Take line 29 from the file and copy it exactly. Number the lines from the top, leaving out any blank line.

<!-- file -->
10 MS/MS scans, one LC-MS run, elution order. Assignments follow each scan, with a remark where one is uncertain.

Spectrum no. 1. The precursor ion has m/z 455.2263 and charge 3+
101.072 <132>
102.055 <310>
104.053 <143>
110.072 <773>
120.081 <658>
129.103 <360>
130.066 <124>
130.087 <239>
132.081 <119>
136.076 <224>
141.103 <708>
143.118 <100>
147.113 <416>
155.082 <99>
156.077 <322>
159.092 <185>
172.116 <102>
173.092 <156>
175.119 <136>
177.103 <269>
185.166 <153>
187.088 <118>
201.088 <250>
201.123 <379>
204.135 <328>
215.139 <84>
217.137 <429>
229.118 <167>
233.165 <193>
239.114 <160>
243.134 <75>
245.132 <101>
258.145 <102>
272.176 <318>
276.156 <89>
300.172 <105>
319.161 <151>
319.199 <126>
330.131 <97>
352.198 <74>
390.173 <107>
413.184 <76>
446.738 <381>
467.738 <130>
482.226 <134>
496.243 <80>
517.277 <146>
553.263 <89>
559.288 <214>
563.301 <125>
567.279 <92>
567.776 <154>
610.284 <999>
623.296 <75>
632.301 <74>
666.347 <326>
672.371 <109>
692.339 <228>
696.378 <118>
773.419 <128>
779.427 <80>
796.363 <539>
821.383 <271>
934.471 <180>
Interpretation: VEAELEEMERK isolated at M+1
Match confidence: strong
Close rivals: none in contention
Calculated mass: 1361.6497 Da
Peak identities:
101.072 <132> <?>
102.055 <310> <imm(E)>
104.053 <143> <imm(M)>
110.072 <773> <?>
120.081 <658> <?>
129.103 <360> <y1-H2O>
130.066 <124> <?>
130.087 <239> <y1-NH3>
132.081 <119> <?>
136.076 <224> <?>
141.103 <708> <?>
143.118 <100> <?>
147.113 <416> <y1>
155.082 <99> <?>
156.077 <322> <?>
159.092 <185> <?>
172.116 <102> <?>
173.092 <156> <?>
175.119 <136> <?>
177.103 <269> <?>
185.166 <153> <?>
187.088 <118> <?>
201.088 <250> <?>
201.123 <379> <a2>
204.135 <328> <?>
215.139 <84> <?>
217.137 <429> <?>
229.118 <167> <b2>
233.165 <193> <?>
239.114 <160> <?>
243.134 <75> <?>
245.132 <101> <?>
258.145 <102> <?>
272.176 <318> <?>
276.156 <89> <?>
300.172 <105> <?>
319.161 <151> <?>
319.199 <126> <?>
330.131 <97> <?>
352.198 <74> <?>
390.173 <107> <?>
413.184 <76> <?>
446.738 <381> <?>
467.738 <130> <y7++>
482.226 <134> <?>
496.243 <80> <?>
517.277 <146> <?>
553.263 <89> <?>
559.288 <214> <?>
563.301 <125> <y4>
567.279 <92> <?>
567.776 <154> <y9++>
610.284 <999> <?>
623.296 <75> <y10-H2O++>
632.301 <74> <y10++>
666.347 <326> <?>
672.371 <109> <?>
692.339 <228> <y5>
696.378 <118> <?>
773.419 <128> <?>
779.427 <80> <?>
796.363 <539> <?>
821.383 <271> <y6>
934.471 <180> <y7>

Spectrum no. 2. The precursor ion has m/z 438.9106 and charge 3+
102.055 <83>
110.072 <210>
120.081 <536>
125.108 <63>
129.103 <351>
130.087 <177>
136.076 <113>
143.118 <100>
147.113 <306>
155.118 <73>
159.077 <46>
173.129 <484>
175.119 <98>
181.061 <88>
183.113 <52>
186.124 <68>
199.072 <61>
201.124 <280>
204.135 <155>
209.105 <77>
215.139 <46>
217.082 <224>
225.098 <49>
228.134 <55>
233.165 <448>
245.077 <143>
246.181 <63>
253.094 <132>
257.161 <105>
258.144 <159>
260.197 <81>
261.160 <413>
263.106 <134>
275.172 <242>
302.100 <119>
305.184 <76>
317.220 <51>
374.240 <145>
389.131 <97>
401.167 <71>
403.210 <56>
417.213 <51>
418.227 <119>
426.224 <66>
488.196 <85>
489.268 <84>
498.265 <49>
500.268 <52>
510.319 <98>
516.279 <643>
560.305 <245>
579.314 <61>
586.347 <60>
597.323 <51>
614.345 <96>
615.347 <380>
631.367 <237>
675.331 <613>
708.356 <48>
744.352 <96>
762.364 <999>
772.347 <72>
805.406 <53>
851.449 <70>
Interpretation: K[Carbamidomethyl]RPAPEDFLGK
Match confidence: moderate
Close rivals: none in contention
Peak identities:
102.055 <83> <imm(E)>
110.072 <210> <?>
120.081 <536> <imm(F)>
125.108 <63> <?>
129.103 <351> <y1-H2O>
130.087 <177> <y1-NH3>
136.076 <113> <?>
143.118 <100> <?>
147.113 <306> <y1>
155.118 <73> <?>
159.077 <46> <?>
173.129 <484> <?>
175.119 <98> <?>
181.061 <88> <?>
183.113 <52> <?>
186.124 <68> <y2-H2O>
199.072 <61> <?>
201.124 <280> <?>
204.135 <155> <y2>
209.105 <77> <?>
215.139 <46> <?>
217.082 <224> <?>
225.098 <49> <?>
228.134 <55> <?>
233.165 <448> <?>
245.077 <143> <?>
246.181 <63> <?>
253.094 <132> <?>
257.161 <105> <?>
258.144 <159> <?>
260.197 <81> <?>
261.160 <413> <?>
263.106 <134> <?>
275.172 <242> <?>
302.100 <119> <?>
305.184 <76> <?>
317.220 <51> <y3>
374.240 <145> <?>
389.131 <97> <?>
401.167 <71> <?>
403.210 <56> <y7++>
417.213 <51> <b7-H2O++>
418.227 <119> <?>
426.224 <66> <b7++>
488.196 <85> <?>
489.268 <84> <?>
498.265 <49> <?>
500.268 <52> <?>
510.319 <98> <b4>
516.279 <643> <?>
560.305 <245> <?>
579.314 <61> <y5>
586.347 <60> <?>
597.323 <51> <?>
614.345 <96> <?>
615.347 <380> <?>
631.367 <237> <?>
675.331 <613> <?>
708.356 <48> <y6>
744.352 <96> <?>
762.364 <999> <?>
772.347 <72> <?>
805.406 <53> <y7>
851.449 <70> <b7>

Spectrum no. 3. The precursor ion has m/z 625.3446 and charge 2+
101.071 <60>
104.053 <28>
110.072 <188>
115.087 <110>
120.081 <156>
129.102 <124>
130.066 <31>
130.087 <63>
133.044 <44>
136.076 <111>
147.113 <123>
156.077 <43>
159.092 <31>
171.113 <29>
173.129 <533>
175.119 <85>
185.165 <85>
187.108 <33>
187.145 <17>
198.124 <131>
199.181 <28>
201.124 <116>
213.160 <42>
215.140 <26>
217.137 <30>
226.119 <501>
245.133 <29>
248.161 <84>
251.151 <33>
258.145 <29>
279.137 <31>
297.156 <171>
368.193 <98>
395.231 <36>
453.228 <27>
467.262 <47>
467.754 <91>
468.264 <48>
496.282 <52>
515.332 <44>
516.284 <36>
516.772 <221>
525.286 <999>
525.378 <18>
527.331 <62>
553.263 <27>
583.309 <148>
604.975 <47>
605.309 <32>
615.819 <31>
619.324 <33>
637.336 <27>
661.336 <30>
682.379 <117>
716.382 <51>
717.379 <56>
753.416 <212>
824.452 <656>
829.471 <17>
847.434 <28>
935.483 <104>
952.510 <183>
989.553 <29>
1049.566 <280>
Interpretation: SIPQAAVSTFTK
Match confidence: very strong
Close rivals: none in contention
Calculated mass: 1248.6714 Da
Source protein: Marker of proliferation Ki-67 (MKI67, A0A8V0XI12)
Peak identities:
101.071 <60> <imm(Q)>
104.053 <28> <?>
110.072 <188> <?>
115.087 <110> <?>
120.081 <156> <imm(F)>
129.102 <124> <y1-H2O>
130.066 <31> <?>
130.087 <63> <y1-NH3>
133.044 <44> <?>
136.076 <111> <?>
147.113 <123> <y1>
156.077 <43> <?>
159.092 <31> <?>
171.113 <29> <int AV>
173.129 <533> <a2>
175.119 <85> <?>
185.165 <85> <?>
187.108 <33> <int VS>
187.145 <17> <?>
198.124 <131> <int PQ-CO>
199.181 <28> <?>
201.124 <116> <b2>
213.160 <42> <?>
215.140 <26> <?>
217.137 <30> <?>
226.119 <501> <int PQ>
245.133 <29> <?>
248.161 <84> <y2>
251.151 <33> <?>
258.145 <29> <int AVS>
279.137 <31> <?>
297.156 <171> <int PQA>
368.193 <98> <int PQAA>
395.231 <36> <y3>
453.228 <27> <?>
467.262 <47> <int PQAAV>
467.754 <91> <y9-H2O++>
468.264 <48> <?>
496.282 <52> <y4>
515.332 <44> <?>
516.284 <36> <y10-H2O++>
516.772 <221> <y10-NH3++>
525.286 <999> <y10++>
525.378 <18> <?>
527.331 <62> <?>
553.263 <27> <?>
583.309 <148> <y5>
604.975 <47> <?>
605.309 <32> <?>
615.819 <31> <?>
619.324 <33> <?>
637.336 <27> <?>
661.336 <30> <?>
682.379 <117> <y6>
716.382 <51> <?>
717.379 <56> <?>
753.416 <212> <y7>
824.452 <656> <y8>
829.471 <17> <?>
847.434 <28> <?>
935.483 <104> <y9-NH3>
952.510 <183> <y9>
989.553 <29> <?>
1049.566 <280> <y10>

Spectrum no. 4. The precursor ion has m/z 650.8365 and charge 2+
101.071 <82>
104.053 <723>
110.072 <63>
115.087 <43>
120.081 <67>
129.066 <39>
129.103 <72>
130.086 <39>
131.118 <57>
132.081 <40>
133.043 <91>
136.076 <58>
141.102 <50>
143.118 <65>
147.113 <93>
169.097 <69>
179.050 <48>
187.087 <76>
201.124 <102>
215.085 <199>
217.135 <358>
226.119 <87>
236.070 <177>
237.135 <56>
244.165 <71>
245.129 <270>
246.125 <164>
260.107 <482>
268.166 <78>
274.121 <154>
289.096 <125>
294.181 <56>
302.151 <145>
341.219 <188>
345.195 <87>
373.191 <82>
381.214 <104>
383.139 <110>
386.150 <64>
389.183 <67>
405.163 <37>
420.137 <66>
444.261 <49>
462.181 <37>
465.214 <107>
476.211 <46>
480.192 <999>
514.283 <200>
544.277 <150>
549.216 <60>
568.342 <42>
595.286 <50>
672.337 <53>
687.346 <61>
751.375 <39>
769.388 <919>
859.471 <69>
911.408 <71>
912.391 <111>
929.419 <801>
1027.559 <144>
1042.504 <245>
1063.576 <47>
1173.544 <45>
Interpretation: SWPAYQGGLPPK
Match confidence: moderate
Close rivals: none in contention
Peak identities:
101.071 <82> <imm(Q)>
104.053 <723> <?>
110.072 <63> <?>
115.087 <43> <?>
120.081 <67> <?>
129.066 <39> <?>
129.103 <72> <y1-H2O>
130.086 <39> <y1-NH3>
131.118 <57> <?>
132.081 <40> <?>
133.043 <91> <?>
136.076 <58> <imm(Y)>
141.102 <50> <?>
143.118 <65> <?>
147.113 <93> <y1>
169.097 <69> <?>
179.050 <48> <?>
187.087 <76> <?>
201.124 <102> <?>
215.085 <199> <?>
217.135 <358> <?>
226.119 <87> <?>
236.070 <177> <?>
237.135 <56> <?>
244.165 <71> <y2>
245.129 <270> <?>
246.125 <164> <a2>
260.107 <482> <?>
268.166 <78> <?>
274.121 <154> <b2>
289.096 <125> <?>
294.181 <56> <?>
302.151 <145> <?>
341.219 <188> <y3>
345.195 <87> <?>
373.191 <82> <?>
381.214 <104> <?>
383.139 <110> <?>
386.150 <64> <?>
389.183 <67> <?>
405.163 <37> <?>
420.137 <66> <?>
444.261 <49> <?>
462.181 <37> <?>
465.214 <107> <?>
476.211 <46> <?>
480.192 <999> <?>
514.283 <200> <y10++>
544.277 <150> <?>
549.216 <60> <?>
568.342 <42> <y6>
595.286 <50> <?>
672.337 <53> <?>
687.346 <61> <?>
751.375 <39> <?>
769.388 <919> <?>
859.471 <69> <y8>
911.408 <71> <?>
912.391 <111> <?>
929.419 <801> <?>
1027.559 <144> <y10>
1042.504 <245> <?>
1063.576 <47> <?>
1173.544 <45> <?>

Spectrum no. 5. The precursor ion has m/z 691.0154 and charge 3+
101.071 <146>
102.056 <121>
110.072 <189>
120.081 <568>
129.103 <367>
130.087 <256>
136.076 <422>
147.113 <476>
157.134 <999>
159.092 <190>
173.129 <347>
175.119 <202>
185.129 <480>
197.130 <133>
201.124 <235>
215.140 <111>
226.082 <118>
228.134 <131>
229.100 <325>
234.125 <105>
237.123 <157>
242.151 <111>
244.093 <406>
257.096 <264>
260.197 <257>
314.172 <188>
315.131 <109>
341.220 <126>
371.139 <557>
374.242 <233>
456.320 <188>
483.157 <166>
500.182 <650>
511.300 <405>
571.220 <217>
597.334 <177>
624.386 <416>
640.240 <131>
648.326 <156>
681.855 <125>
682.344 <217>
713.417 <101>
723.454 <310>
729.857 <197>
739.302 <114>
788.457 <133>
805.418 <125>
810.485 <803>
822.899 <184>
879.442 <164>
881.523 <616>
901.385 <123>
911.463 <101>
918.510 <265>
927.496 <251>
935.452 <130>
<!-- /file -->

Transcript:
217.137 <429>